Genetic patterns in forest antelope populations: implications for the conservation of key species in the Udzungwa Mountains, Tanzania
Bowkett, Andrew Edward
Thesis or dissertation
University of Exeter
Reason for embargo
Three chapters still to be published as journal articles.
The field of conservation genetics, in combination with non-invasive sampling, provides a powerful set of tools for investigating the conservation status and natural history of rare species that are otherwise difficult to study. A systematic literature review demonstrated that this is certainly the case for many forest associated antelope species, which are poorly studied and yet constitute some of the most heavily hunted wildlife in Africa. The aim of the present study was to use non-invasive sampling to investigate genetic patterns in forest antelope populations in the high-biodiversity Udzungwa Mountains, Tanzania, within the context of the conservation of these species and the wider ecosystem. Genetic information was derived from faecal samples collected across the Udzungwa landscape and assigned to five antelope species (N = 618, collected 2006-09). Faecal pellet length was measured for a subset of samples but statistical assignment to species by this method proved unreliable. Phylogenetic analysis using mitochondrial control region sequences unexpectedly revealed that Harvey’s duiker within the Udzungwas are paraphyletic with respect to sequences from a putative sister species from southern Africa. However, there was no corresponding pattern in the microsatellite dataset suggesting that these mitochondrial lineages do not represent contemporary genetic isolation. Instead, Harvey’s duiker nuclear variation is shaped both by isolation by distance, due to positive spatial autocorrelation at short distances, and clustering of distinct genotypes from western outlying forests. These forests also harbour the endangered Abbott’s duiker and therefore require effective conservation management. Despite being detected throughout the Udzungwas, genetic diversity in Abbott’s duiker was very low in comparison to other species. These results suggest several promising research directions but also have significant conservation implications that will be disseminated to the Tanzanian wildlife authorities and the wider conservation community.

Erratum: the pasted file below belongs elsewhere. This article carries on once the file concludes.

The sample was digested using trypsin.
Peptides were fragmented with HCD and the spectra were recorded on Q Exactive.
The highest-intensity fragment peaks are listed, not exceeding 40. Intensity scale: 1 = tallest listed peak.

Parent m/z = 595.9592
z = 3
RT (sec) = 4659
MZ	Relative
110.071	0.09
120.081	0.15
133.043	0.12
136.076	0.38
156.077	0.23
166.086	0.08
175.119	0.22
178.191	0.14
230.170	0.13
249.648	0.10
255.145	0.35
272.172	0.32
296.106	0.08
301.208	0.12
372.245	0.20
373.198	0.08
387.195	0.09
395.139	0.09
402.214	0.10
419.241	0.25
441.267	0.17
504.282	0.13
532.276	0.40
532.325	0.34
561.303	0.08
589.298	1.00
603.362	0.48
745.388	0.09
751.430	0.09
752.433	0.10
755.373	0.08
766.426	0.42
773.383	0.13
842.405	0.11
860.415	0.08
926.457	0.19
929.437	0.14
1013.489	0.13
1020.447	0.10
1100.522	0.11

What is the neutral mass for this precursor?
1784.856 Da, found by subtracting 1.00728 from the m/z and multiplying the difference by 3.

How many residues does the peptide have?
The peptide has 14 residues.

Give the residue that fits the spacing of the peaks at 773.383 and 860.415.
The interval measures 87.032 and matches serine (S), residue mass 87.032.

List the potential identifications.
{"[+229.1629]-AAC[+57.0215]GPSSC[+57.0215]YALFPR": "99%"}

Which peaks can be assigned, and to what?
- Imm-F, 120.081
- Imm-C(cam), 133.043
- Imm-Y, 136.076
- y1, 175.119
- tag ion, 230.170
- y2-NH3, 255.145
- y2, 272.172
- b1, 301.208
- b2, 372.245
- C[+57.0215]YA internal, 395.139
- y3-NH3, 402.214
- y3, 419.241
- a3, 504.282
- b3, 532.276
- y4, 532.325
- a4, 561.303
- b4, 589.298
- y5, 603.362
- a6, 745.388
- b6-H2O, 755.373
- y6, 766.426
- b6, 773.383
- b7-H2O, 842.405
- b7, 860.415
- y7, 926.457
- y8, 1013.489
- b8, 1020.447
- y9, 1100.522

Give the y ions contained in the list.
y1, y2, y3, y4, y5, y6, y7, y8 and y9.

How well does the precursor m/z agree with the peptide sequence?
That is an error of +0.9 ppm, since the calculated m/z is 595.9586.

Whitley Wildlife Conservation Trust
PhD in Biological Sciences